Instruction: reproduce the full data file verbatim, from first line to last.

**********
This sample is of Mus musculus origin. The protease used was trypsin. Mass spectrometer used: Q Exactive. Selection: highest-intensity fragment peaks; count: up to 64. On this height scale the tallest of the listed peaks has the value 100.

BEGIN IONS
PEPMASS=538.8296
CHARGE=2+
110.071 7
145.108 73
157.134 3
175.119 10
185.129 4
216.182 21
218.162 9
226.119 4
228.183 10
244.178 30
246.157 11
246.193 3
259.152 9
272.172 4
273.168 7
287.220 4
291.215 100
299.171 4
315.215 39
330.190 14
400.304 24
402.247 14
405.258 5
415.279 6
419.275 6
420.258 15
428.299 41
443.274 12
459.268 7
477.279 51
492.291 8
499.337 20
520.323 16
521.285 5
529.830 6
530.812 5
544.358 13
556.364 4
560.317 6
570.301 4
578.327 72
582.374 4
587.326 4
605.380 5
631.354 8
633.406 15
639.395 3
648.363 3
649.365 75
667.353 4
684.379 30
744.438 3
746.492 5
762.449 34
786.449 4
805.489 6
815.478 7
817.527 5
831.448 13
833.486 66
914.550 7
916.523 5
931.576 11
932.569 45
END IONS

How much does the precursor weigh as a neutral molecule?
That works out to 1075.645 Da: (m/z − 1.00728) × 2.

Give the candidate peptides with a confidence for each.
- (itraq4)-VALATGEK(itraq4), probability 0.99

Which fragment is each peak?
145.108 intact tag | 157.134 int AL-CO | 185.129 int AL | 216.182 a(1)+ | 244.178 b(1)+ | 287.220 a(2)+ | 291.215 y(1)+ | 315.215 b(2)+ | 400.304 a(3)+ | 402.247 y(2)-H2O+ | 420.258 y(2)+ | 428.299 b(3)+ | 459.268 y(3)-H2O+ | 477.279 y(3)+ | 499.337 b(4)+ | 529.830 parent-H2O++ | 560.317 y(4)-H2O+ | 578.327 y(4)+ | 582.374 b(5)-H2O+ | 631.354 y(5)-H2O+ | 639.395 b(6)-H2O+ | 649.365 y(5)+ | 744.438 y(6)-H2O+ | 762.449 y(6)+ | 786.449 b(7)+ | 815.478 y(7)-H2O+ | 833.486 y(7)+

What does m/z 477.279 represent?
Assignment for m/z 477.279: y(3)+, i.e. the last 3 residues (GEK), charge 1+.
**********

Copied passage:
This sample is of Mus musculus origin. The protease used was trypsin. Mass spectrometer used: Q Exactive. Selection: highest-intensity fragment peaks; count: up to 64. On this height scale the tallest of the listed peaks has the value 100.

BEGIN IONS
PEPMASS=538.8296
CHARGE=2+
110.071 7
145.108 73
157.134 3
175.119 10
185.129 4
216.182 21
218.162 9
226.119 4
228.183 10
244.178 30
246.157 11
246.193 3
259.152 9
272.172 4
273.168 7
287.220 4
291.215 100
299.171 4
315.215 39
330.190 14
400.304 24
402.247 14
405.258 5
415.279 6
419.275 6
420.258 15
428.299 41
443.274 12
459.268 7
477.279 51
492.291 8
499.337 20
520.323 16
521.285 5
529.830 6
530.812 5
544.358 13
556.364 4
560.317 6
570.301 4
578.327 72
582.374 4
587.326 4
605.380 5
631.354 8
633.406 15
639.395 3
648.363 3
649.365 75
667.353 4
684.379 30
744.438 3
746.492 5
762.449 34
786.449 4
805.489 6
815.478 7
817.527 5
831.448 13
833.486 66
914.550 7
916.523 5
931.576 11
932.569 45
END IONS

How much does the precursor weigh as a neutral molecule?
That works out to 1075.645 Da: (m/z − 1.00728) × 2.

Give the candidate peptides with a confidence for each.
- (itraq4)-VALATGEK(itraq4), probability 0.99

Which fragment is each peak?
145.108 intact tag | 157.134 int AL-CO | 185.129 int AL | 216.182 a(1)+ | 244.178 b(1)+ | 287.220 a(2)+ | 291.215 y(1)+ | 315.215 b(2)+ | 400.304 a(3)+ | 402.247 y(2)-H2O+ | 420.258 y(2)+ | 428.299 b(3)+ | 459.268 y(3)-H2O+ | 477.279 y(3)+ | 499.337 b(4)+ | 529.830 parent-H2O++ | 560.317 y(4)-H2O+ | 578.327 y(4)+ | 582.374 b(5)-H2O+ | 631.354 y(5)-H2O+ | 639.395 b(6)-H2O+ | 649.365 y(5)+ | 744.438 y(6)-H2O+ | 762.449 y(6)+ | 786.449 b(7)+ | 815.478 y(7)-H2O+ | 833.486 y(7)+

What does m/z 477.279 represent?
Assignment for m/z 477.279: y(3)+, i.e. the last 3 residues (GEK), charge 1+.